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In systemic sclerosis (SSc), joint involvement may reduce the functional capacity of the hands. Intravenous immunoglobulins have previously been shown to benefit patients with SSc.
To verify the efficacy of intravenous immunoglobulins on joint involvement and function in SSc.
7 women with SSc, 5 with limited and 2 with diffuse SSc, with a severe and refractory joint involvement were enrolled in the study. Methotrexate and cyclophosphamide pulse therapy did not ameliorate joint symptoms. Hence, intravenous immunoglobulins therapy was prescribed at a dosage of 2 g/kg body weight during 4 days/month for six consecutive courses. The presence of joint tenderness and swelling, and articular deformities (due to primary joint involvement and not due to skin and subcutaneous changes) were evaluated. Before and after 6 months of treatment, patients were subjected to (1) Ritchie Index (RI) evaluation of joint involvement; (2) Dreiser Algo‐Functional Index (IAFD) evaluation of hand joint function; (3) pain visual analogue scale (VAS) to measure joint pain; (4) Health Assessment Questionnaire (HAQ) to evaluate the limitations in everyday living and physical disability; and (5) modified Rodnan Skin Score for skin involvement.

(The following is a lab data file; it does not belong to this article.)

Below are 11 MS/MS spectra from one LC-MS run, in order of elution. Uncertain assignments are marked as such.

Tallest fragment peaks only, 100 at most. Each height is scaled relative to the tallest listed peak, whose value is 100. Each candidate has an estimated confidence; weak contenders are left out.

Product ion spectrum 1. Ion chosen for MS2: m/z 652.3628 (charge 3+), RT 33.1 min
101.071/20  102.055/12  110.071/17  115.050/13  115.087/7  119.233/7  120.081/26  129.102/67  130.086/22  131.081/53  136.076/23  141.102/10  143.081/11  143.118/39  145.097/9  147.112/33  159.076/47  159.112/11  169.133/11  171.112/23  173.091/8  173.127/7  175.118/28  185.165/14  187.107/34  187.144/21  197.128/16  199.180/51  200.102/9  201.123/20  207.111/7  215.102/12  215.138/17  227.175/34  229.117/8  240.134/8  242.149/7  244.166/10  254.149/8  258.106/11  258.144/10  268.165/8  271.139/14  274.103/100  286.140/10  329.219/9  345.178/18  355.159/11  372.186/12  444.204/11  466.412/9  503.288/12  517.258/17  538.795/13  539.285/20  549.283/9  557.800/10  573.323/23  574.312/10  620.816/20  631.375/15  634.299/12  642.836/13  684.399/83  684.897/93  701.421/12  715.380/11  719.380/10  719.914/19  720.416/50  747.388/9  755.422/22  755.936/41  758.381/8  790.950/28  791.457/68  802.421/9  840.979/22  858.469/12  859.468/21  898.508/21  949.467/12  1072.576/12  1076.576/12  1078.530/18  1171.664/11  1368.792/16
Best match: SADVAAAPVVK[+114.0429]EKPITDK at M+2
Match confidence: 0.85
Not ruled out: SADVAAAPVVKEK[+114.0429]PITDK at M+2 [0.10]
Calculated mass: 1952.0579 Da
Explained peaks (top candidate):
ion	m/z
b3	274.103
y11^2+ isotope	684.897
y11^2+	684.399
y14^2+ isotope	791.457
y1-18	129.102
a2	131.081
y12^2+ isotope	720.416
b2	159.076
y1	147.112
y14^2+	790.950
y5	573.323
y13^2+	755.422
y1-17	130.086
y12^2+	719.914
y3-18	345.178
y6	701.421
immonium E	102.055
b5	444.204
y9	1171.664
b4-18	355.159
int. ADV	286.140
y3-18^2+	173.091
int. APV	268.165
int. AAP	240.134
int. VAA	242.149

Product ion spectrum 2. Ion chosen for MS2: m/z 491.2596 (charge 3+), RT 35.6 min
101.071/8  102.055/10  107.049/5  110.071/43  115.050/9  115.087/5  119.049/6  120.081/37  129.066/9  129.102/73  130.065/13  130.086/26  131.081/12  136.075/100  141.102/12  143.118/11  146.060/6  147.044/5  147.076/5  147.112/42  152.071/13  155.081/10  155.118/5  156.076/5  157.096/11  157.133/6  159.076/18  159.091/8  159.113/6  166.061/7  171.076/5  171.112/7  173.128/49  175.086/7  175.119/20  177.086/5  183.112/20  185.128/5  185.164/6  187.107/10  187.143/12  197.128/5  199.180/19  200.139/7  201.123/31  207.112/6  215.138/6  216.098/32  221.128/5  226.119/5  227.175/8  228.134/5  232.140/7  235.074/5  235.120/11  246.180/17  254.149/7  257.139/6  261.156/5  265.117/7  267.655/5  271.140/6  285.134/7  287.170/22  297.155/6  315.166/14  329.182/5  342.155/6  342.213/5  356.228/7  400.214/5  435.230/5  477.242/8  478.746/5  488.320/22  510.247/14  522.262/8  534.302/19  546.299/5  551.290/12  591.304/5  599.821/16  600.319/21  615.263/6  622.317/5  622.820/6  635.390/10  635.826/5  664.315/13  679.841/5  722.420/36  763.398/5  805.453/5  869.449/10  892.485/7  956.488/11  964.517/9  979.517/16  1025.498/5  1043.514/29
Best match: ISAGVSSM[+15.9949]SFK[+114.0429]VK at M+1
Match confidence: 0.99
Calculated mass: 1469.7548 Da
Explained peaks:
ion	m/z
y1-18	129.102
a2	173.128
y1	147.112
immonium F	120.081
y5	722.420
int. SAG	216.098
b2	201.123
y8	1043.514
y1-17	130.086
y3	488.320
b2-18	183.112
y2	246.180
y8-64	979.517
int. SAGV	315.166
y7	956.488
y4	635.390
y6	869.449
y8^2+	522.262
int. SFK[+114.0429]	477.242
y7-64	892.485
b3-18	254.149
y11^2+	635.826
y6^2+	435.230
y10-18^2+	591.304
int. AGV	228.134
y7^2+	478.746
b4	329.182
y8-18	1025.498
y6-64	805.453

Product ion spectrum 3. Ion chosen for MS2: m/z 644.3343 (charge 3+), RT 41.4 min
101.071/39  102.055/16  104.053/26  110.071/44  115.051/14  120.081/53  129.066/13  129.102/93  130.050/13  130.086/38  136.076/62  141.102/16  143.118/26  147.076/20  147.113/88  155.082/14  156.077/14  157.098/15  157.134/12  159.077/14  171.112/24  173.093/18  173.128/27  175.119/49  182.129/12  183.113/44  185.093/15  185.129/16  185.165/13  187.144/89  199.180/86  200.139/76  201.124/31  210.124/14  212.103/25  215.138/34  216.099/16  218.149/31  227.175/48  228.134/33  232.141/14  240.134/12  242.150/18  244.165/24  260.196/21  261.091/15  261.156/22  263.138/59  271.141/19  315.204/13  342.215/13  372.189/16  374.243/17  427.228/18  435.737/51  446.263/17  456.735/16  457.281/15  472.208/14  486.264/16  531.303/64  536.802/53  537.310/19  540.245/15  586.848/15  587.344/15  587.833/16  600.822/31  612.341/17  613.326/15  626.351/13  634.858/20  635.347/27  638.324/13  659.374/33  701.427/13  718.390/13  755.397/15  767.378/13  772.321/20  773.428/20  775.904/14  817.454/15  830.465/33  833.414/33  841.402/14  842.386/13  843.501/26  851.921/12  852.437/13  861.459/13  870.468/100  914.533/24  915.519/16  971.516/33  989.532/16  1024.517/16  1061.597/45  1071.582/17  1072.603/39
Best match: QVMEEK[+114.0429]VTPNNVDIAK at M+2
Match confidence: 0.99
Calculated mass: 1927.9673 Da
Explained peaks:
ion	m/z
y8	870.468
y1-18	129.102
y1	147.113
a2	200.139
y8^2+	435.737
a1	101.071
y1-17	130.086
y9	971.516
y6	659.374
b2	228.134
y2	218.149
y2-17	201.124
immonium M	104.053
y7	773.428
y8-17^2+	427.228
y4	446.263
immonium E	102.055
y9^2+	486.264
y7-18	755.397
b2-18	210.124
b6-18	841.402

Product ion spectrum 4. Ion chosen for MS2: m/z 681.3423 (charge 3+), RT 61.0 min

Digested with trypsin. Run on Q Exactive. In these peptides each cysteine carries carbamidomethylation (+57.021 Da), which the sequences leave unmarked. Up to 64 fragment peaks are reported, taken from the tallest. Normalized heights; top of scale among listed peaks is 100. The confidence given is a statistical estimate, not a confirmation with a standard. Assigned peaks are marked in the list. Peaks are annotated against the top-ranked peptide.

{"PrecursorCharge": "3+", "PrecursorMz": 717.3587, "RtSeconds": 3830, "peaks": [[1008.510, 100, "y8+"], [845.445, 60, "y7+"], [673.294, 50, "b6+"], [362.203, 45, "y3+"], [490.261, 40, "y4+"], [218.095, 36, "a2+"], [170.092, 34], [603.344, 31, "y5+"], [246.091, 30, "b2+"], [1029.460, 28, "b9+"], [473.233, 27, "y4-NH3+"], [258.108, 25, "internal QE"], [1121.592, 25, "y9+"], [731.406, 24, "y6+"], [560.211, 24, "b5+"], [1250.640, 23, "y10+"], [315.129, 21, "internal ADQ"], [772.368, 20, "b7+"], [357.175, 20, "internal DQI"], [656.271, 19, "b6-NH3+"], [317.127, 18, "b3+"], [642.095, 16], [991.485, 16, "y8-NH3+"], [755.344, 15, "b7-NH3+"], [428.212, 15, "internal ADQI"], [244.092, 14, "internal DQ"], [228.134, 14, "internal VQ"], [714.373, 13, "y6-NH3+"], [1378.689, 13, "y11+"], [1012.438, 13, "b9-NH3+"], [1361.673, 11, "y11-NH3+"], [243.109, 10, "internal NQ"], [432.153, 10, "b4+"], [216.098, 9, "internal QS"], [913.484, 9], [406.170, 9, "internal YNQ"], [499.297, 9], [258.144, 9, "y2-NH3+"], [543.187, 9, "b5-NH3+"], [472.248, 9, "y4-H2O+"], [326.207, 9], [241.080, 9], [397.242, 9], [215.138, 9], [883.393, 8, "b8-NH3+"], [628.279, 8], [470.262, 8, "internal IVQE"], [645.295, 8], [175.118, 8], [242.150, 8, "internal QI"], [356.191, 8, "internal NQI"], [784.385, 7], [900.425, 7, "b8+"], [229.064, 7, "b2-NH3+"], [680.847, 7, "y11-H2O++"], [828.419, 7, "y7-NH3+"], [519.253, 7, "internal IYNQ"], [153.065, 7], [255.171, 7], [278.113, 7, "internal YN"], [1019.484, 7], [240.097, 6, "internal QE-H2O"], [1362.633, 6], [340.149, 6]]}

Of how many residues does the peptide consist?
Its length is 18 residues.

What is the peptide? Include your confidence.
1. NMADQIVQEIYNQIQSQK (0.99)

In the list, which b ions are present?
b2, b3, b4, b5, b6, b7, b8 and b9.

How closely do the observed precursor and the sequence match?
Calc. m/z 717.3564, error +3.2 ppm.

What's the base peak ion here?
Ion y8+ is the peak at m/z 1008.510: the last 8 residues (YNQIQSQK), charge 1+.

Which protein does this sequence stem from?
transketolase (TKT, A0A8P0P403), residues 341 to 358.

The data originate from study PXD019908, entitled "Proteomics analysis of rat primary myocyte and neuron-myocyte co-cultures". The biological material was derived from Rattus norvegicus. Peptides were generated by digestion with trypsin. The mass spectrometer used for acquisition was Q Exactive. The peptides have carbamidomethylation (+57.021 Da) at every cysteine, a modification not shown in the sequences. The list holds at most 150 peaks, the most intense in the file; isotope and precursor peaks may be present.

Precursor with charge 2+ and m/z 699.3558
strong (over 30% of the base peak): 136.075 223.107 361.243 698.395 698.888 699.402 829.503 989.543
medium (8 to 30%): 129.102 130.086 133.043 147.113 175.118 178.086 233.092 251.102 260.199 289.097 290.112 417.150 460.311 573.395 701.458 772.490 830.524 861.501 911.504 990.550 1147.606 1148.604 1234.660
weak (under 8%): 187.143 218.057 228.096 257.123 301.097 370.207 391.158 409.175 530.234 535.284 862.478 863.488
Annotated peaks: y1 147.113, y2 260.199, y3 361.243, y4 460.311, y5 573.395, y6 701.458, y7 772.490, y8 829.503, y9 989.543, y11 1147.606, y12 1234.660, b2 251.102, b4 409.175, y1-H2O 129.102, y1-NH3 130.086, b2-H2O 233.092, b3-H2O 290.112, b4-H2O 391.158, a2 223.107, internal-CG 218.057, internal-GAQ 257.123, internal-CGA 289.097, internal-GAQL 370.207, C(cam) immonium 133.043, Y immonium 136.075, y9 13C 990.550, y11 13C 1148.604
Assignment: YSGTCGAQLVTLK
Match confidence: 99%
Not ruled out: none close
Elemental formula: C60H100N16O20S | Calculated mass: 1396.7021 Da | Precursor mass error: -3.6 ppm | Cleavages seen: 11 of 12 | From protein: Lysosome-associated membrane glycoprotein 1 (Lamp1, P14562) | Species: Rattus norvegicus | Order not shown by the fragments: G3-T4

After 6 months of intravenous immunoglobulins therapy, joint pain and tenderness, measured with the VAS, decreased significantly (p<0.03), and hand function (IAFD) improved significantly (p<0.02), together with the quality of life (HAQ; p<0.03). All patients significantly improved, except for one. The skin score after 6 months of intravenous immunoglobulins therapy was significantly reduced (p<0.003).
This pilot study suggests that intravenous immunoglobulins may reduce joint pain and tenderness, with a significant recovery of joint function in patients with SSc with severe and refractory joint involvement. The cost of intravenous immunoglobulins might limit their use only to patients who failed disease‐modifying antirheumatic drugs.
Systemic sclerosis (SSc) induces skin and internal organ fibrosis, causing a wide spectrum of functional impairments. Articular and periarticular involvement and painful fingertip ulcers progressively reduce the functional capacity of the hands, leading to a severe limitation of patients' self‐sufficiency.